One possibility, while you’re growing and developing your skills, is to work within your abilities and stay away from your weaknesses.

For Example:

  • If you’ve got great speed but lack endurance, it would be wise to put yourself in a position where the speed can be highlighted, and lack of endurance is less detrimental to the overall plan. (Be a sprinter instead of a marathon runner.)
  • If you’re deeply intuitive but struggle with the practical, it would be wise to do work that highlights your strength while you work on the weakness. (Do 1:1 work with clients, rather than jumping into a group program that needs lots of tech on the backend.)
    Another possibility is to make your strengths even stronger by working on your weaknesses at the same time.

For Example:

  • If you really enjoy trail riding, but you’re not very confident at groundwork, it would be wise to do some due diligence to find out how groundwork can actually help improve your trail riding and bring you and your horse into better sync together. (Read a few books or take a few online courses on groundwork and become more in-sync with your horse.)
  • If you’re sensitive to your horse’s needs and care deeply but lack the ability to understand your horse’s unpredictable behavior and acting out, it would be wise to look into getting help from an expert. (Have a trainer come out or get a personal online coach to walk you through the particular issues with your horse.)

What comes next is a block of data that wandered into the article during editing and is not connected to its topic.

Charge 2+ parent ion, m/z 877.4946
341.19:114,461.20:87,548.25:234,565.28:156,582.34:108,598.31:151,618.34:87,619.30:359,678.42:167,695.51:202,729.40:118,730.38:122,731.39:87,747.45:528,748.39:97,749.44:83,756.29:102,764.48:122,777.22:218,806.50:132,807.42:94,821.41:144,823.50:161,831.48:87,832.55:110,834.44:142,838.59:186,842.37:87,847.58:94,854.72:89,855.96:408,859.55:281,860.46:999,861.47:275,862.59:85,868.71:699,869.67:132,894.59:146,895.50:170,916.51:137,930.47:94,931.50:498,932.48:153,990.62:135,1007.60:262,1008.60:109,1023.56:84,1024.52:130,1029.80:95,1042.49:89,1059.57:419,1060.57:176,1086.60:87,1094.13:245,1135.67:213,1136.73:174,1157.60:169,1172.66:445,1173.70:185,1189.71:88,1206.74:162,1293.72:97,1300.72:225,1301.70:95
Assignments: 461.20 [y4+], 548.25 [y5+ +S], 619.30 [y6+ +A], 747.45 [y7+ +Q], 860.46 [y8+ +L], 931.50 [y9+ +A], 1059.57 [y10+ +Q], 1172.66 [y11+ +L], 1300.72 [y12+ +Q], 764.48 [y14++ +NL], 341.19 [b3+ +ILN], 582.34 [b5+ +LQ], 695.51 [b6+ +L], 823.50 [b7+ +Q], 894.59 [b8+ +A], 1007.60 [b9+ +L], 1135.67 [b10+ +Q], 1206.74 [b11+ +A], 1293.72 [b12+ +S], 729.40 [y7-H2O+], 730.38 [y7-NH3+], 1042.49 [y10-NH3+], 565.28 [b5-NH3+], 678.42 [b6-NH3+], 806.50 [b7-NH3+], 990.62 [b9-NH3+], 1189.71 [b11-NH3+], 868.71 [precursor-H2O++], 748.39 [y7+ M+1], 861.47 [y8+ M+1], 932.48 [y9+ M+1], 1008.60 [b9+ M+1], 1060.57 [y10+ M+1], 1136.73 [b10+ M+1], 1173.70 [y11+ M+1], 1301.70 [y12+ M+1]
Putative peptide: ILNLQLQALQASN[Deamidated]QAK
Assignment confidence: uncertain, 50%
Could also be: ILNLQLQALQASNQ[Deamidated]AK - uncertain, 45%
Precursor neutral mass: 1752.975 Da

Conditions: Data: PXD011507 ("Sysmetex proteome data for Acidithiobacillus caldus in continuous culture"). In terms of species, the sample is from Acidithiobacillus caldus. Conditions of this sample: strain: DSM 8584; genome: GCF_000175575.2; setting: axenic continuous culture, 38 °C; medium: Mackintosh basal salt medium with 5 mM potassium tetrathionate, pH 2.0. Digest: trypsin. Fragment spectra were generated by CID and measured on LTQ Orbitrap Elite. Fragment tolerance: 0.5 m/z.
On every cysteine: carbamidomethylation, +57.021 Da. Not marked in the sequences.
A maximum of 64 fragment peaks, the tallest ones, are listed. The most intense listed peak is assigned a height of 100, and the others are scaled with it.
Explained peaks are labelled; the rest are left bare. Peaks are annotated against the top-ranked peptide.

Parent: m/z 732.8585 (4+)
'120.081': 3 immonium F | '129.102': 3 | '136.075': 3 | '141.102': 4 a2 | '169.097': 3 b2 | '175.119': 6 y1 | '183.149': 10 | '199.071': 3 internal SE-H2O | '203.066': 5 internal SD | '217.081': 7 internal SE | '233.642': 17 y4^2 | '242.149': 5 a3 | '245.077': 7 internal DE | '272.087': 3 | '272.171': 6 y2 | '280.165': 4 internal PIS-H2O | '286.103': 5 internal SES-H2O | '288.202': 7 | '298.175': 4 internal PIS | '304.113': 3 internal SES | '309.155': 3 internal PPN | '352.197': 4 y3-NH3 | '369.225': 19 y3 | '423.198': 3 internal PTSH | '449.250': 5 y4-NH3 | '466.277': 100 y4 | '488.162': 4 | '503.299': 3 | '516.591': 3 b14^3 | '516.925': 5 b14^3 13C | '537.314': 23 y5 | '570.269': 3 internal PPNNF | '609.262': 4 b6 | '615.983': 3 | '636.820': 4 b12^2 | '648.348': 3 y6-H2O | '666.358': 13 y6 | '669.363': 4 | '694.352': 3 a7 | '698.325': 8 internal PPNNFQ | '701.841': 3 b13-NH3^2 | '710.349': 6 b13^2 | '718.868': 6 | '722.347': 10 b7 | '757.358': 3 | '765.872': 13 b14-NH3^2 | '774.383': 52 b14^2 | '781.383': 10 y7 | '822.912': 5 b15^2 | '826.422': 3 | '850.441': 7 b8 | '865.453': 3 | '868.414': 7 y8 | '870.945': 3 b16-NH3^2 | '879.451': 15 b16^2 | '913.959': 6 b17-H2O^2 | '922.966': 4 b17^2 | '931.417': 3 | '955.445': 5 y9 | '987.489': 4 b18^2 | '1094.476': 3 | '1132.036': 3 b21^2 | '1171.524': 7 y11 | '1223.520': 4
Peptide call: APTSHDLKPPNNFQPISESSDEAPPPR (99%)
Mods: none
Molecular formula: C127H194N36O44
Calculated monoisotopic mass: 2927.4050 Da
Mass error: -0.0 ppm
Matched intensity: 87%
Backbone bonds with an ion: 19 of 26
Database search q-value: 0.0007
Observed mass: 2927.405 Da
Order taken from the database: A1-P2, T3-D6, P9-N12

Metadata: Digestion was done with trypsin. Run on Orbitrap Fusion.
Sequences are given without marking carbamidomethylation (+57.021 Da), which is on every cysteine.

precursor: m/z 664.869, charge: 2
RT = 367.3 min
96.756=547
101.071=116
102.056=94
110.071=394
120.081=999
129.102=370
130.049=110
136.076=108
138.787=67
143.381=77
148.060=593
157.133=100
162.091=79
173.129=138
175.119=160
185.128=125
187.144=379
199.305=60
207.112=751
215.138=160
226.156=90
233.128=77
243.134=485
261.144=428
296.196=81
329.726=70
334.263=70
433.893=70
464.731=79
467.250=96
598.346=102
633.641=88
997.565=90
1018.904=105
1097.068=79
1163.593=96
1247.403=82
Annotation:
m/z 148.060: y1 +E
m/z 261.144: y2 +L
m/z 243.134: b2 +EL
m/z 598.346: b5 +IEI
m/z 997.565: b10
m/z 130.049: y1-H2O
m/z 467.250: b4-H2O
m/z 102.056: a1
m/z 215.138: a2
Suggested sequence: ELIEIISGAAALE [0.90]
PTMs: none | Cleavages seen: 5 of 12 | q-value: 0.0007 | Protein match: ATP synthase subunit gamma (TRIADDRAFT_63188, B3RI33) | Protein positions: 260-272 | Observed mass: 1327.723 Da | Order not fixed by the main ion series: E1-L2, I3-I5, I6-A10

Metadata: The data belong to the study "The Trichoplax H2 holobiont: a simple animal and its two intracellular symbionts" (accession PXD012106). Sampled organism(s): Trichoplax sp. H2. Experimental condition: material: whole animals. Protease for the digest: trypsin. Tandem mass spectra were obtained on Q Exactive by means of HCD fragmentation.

When you approach your work from a place of strength, you have room to mitigate or eliminate your weaknesses.

Building on your weaknesses actually develops stronger strengths.

Don’t just focus on what you want to change. Integrate.

Remind yourself of your innate gifts and strengths and leverage those while you improve your weaknesses.

Don’t be afraid to ask for help.

We all learn new things throughout our lifetimes and we all falter sometimes and lose our confidence in what we are doing. It’s natural.

And frankly, you must KNOW your strengths and weaknesses. Don’t be fooled into thinking you’re the unicorn who is all strength and no weakness.

Aim for being the Pegasus who flies around strong even with his liabilities. Continually learning and growing.

How to use this tool – Ask yourself:

What are your natural strengths?

  • In what ways are you unique, special or gifted?
  • What are your weaknesses? What do you already know needs improvement?
  • What is your plan to build on your strengths and build on your weaknesses?

How to implement this tool:

  • Take inventory of all of your strengths.
  • Identify any of the ways you may be limiting your ability to let those strengths shine.
  • Identify at least three things you can do to highlight these strengths.
  • Ask for help to build on your strengths and develop your weaknesses

This tool has been a “keeper” in my horse’s toolbelt, and I’ve used it off and on throughout my lifetime. I hope it is helpful to you as well.

Please let me know your experiences in the comments section.